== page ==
The Verdict: Mercedes-Benz ML500

The ML500 Sport's beefed-up design attracts admiring glances. And it's a powerful new contender in the SUV market, says David Wilkins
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Price: £49,925
Engine:
5.0 litre petrol
Performance: Top speed 146mph, 0-62mph in 6.9 secs
CO2: 319g/km
Worth considering: BMW X5, Porsche Cayenne, Range Rover Sport

In the old days, Mercedes-Benz cars only really needed to appeal to two sorts of people; German taxi drivers and businessmen. That meant that Mercedes' magnificent engineering was usually clothed in bodywork which, if not actually dull, was certainly understated.

But there are increasing numbers of buyers who want to enjoy the advantages of these German cars while making a bit of a statement at the same time, so a whole industry has grown up supplying extra bits that allow Merc owners to express their personalities. You know the sort of thing; wide alloy wheels with enormous tyres, super-dark tinted glass, flared wheel arches, huge bumpers, bold radiator grilles with exaggerated detailing, extra chrome trim, and suspension raised or lowered according to taste.

There is a wonderful description for cars modified with these items; they are, as the name of one company specialising in such vehicles has it, Rude Mercs. While I don't entirely share the sniffy attitudes of some traditionalists to this sort of thing, I generally prefer Mercs in their unadorned state. That's why I had a bit of a shock when our giant ML500 Sport test car turned up.

There's only one way to put this; if its new top-of-the-range SUV is anything to go by, Mercedes has decided to cut out the middleman and start supplying rude Mercs, or at least some fairly cheeky ones, direct from the factory. But the company clearly knows what the customers want because the ML500 attracted admiring glances in the course of our test.

And my reservations about its looks apart, I found the ML500 to be pretty terrific too. This was no surprise, as our test car shared two important elements with the CLS350 that so impressed The Verdict a few months ago; Mercedes' seven-speed automatic transmission and the Airmatic suspension system, a £1,265 option. Instead of the V6 that powered our CLS, the ML500 has a strong, smooth 5.0 litre V8 that provides more than enough extra heft to offset its additional bulk and four-wheel drive transmission.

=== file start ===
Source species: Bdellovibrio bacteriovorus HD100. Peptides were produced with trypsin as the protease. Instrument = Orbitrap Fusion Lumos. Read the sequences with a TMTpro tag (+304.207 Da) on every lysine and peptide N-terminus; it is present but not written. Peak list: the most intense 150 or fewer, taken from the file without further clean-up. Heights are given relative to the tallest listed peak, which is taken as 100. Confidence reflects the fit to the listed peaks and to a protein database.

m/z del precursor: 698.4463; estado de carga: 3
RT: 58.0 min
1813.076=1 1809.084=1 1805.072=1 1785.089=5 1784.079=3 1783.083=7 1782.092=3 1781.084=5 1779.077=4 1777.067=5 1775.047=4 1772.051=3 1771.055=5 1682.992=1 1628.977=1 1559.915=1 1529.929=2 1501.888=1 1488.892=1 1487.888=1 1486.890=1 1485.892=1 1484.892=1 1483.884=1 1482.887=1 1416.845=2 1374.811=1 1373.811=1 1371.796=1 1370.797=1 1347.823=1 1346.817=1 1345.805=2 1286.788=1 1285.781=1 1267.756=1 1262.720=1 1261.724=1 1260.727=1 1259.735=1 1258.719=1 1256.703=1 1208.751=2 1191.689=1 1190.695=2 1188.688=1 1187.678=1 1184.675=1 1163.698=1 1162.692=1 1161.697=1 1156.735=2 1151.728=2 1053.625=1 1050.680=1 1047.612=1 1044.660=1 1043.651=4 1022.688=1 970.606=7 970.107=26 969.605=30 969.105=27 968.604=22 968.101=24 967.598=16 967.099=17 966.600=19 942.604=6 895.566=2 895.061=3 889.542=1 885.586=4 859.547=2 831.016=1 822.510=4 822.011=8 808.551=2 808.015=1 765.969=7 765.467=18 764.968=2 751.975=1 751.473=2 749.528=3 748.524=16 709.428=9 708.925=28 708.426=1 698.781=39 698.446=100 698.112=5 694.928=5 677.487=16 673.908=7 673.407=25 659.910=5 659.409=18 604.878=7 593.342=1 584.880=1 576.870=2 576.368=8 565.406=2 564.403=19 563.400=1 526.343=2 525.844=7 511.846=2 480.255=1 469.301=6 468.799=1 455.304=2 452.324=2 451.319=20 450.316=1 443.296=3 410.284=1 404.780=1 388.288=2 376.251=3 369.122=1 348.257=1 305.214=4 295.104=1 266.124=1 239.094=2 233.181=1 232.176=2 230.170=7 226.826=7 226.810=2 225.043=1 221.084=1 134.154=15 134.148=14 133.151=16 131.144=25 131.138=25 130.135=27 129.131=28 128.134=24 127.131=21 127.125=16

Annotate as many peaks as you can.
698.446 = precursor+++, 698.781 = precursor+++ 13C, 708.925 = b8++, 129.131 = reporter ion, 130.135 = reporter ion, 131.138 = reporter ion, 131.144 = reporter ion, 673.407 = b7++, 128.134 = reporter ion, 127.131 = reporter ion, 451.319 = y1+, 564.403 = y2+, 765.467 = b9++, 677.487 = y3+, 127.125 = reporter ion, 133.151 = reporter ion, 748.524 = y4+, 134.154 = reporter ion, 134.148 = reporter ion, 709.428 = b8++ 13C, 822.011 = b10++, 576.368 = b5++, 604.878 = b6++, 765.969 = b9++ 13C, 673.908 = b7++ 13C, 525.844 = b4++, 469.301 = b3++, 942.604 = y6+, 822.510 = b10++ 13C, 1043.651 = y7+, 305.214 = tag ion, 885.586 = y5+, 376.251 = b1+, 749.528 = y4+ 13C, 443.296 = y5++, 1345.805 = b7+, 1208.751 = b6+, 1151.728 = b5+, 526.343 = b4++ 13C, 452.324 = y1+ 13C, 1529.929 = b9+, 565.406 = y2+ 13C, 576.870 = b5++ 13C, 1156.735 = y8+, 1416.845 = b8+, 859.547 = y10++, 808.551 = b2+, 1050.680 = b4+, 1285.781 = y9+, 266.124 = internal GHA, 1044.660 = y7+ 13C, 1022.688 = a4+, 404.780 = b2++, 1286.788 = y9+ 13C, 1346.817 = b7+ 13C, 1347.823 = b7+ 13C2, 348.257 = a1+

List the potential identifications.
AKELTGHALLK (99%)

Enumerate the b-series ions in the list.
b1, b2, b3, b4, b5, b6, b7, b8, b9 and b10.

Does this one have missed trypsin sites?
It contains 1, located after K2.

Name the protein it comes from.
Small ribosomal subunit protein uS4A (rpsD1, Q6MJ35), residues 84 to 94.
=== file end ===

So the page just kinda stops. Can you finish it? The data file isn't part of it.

That means that the occupants of the ML500 travel in quiet comfort. The fact that it is a large, heavy, high-sided vehicle has remarkably little impact on ride, handling or performance, although the brake pedal has a rather long travel. Fuel bills for the huge petrol engine are the only real drawback. Lexus already has a hybrid version of its SUV on the market; it's not surprising that the German manufacturers are getting worried about the lead that the Japanese have built up in this technology.

Ben Herring, 33, Accountant from Leamington Spa
USUAL CAR: HONDA CIVIC TYPE R

There's no mistaking the ML500's arrival - jet black, windows to match, huge wheels and contrasting aluminium trim mean it's hard to miss. All rather "footballer's wives", but the design is a vast improvement on its boxy predecessor. Build quality and finish is as expected (except for a plastic front grille), with a well-finished interior and load space. The driving position is good, although space for your left leg is limited, and it's too easy to mistake the cruise-control stalk for the indicator stalk. Town driving is fine, but the fun starts when you floor the throttle and wake up the 5-litre V8 - acceleration is immediate and is accompanied by a wonderful V8 growl.

John Price, 36, Software developer from Nuneaton
USUAL CAR: JAGUAR X-TYPE

I loved the engine noise when accelerating hard, which disappears to non-existent while cruising. The gearbox was very smooth, with the changes being all but unnoticeable. I was not too keen on the manual gear override paddles, though - their position on the back of the steering wheel make them very easy to operate by accident. They also felt very cheap and plastic, in contrast to the rest of the car which is very solid. Moving the gear shift to the steering column to free up space in the centre console is a good idea, but then that space seemed wasted with just two drink holders and a flat surface from which things can slide through gaps on to the floor.

Paul Crowe, 40, Consultant radiologist from Birmingham
USUAL CAR: AUDI A4

Overall, I'm very impressed by it as a 4x4 compared with others I've tried, especially the ride - perhaps that's down to the air suspension. If so, then it's well worth having. The engine's lively. It's got plenty of power, but then it should have with five litres. The automatic gearbox is excellent and the column shift set-up is very good so there would be no real need to use the buttons on the steering wheel to shift manually. Mercedes interiors have been disappointing lately but this one is better than others I've seen. The aluminium is nice but some of the plastics probably aren't as good as they should be on a 50 grand car - the grille looks a bit cheap.

THE VERDICT: If you would like to take part, e-mail motoring@independent.co.uk or write to: The Verdict, Features Department, Independent House, 191 Marsh Wall, London E14 9RS, giving your address, phone number and details of the car, if any, you drive. For most cars, participants must be over 26 and have a clean licence.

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